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Presentation of Quiz #50

A 28 year old male presented with rhinosinusitis and was diagnosed as having a squamous cell carcinoma of the nasal septum. He was a presumptive healthy and immunocompetent individual; however, he was later diagnosed with AIDS. As the diagnostic workup was expanded and other possible etiologic agents were considered, the following images were seen from agar culture plates.

Based on these images and the patient history, answer the following questions.

  1. Can you describe the type of culture system that was used to support growth of these organisms?
  2. What do you think these organisms are (genus)?
  3. What morphologic characteristics support your identification?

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Answer and Discussion of Quiz #50

Answers to Questions:

  1. Assuming the possibility of infection with free-living amebae, diagnostic procedures could include agar plate cultures for the recovery of trophozoites and cysts of Acanthamoeba. Nonnutrient agar plates are routinely used with a bacterial overlay.
  2. The organisms are Acanthamoeba spp. Note the spiky acanthapodia in the trophozoite stage and the presence of the characteristic double-walled cyst form.
  3. The protracted course in this case is characteristic of severe illness caused by Acanthamoeba, and distinguishes this disease from primary amebic meningoencephalitis (PAM), caused by Naegleria, which has a much more acute presentation. Additional features that helped to distinguish Acanthamoeba infection from that caused by Naegleria were the typical trophozoites and cysts obtained from the culture system.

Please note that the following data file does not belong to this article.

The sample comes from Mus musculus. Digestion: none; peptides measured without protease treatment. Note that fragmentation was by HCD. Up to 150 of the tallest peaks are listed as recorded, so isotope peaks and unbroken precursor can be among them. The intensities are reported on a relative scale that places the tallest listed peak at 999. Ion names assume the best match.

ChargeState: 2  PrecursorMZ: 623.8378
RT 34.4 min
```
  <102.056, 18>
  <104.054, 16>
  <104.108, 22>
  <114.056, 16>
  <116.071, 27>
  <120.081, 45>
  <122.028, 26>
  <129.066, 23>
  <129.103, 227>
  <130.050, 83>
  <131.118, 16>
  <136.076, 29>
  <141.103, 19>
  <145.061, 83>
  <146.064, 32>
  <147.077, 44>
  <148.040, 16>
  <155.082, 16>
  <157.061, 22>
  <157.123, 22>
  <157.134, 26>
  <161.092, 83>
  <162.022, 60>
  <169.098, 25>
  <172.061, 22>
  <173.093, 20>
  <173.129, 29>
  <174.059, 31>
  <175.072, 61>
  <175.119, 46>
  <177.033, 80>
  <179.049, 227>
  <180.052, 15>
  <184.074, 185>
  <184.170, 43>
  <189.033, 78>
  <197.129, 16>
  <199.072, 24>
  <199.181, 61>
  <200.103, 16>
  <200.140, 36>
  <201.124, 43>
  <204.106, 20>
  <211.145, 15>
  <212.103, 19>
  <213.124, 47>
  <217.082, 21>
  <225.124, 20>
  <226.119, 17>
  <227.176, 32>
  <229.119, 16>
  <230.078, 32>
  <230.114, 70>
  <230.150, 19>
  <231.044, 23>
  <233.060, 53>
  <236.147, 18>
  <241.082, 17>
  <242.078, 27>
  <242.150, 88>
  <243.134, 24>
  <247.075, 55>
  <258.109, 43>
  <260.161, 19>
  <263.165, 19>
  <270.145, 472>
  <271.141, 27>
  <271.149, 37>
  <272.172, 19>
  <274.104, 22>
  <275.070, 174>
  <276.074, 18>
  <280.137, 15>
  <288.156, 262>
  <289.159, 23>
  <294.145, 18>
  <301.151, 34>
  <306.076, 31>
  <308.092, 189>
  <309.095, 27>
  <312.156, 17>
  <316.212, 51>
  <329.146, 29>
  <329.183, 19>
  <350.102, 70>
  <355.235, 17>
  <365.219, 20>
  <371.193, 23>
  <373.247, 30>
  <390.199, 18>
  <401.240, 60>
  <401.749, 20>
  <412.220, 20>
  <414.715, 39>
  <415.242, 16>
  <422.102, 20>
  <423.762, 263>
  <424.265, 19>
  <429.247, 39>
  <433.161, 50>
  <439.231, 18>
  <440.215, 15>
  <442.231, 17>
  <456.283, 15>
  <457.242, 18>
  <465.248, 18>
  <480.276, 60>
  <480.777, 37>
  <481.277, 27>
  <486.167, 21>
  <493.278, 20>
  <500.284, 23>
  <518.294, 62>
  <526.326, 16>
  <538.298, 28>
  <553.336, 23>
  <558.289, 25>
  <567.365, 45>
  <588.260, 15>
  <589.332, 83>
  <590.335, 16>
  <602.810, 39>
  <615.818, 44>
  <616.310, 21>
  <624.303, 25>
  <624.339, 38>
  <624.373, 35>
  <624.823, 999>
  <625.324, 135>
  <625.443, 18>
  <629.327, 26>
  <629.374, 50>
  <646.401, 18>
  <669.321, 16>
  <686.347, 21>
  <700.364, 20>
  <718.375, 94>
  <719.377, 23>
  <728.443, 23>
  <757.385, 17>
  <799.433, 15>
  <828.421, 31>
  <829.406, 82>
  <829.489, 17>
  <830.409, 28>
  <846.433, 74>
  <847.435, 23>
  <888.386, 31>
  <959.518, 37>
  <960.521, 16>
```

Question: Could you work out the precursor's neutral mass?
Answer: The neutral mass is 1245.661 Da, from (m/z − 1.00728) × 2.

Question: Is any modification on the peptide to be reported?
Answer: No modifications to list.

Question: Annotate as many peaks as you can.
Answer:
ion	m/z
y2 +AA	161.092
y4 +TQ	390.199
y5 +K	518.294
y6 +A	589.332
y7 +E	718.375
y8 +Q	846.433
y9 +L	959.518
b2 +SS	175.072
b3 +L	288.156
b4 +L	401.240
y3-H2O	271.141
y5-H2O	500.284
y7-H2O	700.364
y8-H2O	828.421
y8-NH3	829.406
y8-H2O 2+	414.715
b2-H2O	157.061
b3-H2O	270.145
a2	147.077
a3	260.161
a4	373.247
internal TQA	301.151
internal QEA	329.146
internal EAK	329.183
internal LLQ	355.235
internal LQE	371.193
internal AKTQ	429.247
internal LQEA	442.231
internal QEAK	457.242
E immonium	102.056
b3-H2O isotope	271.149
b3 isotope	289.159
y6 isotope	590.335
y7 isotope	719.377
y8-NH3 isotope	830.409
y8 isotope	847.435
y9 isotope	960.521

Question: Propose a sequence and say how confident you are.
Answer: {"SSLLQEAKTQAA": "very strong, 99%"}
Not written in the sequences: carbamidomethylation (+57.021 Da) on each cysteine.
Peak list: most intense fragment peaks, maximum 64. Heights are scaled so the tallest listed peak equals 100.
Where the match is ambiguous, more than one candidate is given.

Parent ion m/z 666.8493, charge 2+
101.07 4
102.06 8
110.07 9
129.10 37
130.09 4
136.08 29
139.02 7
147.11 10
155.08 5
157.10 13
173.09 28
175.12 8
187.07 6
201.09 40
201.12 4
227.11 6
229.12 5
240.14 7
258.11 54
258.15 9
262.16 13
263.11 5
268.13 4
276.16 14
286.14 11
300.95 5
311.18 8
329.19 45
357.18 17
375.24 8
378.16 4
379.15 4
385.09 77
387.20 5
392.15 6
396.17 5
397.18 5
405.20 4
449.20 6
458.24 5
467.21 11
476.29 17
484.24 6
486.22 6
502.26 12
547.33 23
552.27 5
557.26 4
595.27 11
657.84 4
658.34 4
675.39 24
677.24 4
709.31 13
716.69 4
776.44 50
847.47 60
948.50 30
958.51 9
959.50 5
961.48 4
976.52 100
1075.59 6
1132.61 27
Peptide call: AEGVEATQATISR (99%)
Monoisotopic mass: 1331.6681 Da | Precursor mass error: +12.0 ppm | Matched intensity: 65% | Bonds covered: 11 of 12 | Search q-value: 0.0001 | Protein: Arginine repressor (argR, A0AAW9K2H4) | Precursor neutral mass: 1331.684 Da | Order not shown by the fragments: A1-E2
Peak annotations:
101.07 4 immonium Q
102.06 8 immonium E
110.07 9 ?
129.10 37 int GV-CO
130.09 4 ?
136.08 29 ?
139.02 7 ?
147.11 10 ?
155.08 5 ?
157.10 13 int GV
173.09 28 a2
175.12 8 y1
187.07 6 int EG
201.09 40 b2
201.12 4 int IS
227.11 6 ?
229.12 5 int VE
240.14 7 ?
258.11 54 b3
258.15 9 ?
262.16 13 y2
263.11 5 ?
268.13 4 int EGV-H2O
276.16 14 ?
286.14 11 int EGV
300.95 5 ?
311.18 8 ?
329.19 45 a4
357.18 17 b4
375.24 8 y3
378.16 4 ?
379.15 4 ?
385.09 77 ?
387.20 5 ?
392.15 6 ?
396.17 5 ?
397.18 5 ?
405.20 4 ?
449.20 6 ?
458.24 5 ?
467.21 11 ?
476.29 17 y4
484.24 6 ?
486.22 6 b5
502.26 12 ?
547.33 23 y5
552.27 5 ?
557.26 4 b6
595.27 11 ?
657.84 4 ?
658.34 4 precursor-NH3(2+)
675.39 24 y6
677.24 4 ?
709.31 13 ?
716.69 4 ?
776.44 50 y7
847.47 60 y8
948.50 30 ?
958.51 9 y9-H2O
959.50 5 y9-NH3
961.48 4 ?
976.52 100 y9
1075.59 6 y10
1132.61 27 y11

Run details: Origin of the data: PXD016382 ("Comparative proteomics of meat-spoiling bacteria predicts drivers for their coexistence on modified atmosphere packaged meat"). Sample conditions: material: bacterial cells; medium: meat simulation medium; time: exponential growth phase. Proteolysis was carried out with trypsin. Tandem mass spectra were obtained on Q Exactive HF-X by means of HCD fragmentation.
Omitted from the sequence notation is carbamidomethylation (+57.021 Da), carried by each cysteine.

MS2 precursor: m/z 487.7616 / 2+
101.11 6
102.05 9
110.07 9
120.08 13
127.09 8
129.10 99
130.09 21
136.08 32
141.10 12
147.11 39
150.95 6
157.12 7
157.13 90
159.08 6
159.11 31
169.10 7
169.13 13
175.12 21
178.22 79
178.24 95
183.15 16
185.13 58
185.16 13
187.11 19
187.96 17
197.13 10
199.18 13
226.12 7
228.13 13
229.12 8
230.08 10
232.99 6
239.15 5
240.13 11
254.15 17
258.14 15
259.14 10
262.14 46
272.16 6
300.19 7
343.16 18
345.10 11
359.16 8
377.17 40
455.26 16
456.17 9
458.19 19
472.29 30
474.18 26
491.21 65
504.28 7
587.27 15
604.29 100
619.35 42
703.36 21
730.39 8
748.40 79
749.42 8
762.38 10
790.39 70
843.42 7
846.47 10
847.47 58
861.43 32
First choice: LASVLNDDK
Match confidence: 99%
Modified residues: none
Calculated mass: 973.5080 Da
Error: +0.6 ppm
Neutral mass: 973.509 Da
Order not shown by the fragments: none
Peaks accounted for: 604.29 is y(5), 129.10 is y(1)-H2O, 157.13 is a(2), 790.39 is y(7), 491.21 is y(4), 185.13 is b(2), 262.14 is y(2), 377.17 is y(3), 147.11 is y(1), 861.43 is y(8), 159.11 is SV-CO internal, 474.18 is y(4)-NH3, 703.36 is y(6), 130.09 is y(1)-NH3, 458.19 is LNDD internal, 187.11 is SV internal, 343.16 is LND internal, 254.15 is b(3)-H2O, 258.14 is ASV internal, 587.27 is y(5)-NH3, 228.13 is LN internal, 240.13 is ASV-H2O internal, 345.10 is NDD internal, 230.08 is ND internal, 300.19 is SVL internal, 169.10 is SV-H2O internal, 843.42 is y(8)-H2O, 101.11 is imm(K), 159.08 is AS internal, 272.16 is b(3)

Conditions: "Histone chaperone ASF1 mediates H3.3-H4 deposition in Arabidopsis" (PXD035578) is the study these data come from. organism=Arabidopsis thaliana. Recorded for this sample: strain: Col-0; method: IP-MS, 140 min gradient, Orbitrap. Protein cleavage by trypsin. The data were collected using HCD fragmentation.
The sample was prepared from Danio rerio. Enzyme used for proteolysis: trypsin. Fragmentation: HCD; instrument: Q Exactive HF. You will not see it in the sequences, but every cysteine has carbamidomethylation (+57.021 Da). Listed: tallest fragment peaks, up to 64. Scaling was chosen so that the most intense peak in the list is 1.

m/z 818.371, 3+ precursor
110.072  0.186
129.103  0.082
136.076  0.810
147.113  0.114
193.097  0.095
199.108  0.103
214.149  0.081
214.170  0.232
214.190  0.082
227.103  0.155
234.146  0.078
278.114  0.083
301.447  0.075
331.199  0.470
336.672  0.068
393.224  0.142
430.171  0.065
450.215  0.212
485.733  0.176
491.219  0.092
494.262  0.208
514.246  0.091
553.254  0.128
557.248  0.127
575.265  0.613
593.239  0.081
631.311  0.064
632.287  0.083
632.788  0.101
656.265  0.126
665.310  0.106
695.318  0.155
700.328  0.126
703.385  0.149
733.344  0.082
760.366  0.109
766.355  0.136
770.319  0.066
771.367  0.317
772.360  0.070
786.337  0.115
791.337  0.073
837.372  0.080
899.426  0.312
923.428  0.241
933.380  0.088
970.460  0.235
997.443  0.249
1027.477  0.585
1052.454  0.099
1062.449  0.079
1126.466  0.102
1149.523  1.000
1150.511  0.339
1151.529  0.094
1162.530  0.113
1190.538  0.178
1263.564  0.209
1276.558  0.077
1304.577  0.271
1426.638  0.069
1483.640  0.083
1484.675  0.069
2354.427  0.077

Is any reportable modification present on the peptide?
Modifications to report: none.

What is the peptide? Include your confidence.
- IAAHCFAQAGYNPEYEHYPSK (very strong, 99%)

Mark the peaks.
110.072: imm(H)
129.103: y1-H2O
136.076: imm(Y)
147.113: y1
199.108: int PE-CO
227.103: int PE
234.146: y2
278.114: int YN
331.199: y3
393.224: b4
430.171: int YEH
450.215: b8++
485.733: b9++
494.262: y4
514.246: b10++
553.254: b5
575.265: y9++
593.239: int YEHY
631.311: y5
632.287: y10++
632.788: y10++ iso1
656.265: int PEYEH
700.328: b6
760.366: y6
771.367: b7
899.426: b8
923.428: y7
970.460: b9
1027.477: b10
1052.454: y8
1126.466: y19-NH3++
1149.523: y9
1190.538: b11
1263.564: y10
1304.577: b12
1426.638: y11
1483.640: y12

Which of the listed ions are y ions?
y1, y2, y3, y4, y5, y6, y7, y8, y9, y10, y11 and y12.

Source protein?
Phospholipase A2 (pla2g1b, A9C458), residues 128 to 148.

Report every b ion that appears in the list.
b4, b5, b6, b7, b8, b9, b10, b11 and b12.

Comments on the Patient:

Although this patient was diagnosed as having a squamous cell carcinoma of the nasal septum, this was an incorrect diagnosis. Once the diagnosis of AIDS was made, the workup was expanded to include possible parasitic pathogens, particularly organisms in the free-living amebae group. The final diagnosis was AIDS along with disseminated acanthamoebiasis.  STAT TESTING

This case points up the importance of considering all possibilities, particularly in a patient who appears to be immunocompetent, but who may actually be immunocompromised for one or more reasons.

Comments on Disseminated Acanthamoeba Infection:

An early diagnosis can be made if amebic infection is considered in patients with various presentations. Acanthamoeba spp. are well accepted as opportunistic pathogens in immunocompromised patients with AIDS, generally those with a low CD4+ cell count. Unfortunately, the diagnosis of this infection requires a high index of suspicion, since both clinical and histological findings may mimic those of disseminated fungal or algal disease or non-infectious causes such as carcinoma.

The primary site of infection is thought to be the sinuses and lungs. The skin is also thought to be a possible portal of entry. Clinical manifestations may include general complaints such as fever and chills, nasal congestion or lesions, neurologic symptoms, and musculoskeletal and cutaneous lesions. In patients with disseminated disease, the duration of infection from onset to death can range from 7 days to 5 months. Since early therapy can alter the clinical outcome, recognition of this disease is critical. It is important to initiate appropriate diagnostic testing for confirmation of the causative agent as soon as possible.